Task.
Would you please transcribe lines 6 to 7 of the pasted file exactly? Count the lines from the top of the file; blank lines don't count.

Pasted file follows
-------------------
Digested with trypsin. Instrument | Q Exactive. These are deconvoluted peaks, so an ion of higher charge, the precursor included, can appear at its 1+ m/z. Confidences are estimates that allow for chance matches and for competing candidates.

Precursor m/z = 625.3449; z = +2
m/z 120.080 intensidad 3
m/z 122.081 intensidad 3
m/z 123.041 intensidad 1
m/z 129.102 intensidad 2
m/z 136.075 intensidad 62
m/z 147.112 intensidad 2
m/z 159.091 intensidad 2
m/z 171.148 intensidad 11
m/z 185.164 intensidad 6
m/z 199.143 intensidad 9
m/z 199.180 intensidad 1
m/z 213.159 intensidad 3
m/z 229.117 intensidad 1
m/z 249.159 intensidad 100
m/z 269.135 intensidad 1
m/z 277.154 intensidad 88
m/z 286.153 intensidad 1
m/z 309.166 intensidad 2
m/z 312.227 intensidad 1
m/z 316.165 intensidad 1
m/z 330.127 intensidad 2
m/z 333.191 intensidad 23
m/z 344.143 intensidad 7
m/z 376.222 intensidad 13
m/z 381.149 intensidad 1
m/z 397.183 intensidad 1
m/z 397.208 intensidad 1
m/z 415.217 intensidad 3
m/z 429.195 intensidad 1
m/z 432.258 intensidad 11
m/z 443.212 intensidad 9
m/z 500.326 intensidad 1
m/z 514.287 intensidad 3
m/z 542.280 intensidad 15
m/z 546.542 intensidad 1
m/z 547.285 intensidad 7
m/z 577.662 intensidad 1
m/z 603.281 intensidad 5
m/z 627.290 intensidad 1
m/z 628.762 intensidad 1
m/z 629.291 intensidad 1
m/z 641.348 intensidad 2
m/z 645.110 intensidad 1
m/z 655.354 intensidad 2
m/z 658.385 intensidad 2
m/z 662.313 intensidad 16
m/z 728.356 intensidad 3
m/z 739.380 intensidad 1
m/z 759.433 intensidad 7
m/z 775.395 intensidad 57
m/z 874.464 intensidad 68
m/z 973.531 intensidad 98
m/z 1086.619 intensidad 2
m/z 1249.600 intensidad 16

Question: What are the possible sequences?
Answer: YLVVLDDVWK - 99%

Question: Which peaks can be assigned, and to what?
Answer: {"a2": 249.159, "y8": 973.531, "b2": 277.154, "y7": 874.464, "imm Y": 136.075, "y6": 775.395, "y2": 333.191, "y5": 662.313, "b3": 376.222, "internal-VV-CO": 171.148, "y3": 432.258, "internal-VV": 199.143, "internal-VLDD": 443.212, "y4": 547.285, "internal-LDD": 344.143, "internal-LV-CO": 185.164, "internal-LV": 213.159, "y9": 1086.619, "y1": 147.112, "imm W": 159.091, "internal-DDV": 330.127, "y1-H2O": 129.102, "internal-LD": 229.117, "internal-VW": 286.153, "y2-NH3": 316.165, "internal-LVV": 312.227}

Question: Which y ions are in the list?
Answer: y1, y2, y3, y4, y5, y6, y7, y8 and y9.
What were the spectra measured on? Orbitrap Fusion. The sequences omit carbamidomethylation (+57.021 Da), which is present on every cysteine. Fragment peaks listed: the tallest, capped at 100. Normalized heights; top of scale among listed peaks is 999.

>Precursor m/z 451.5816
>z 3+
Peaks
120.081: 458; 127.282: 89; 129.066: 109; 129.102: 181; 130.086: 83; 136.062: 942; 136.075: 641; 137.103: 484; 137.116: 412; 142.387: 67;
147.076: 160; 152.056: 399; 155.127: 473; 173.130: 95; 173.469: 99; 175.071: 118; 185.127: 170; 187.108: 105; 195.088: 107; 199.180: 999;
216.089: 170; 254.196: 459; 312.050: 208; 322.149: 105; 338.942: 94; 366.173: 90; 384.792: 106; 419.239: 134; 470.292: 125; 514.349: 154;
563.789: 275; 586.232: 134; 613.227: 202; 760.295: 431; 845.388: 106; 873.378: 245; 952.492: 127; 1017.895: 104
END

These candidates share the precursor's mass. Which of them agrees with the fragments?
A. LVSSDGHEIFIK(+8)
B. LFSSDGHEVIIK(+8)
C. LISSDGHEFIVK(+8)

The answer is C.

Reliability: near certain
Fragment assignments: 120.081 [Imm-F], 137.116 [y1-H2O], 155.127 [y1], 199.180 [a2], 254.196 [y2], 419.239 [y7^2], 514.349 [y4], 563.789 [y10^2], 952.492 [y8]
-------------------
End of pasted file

m/z 129.102 intensidad 2
m/z 136.075 intensidad 62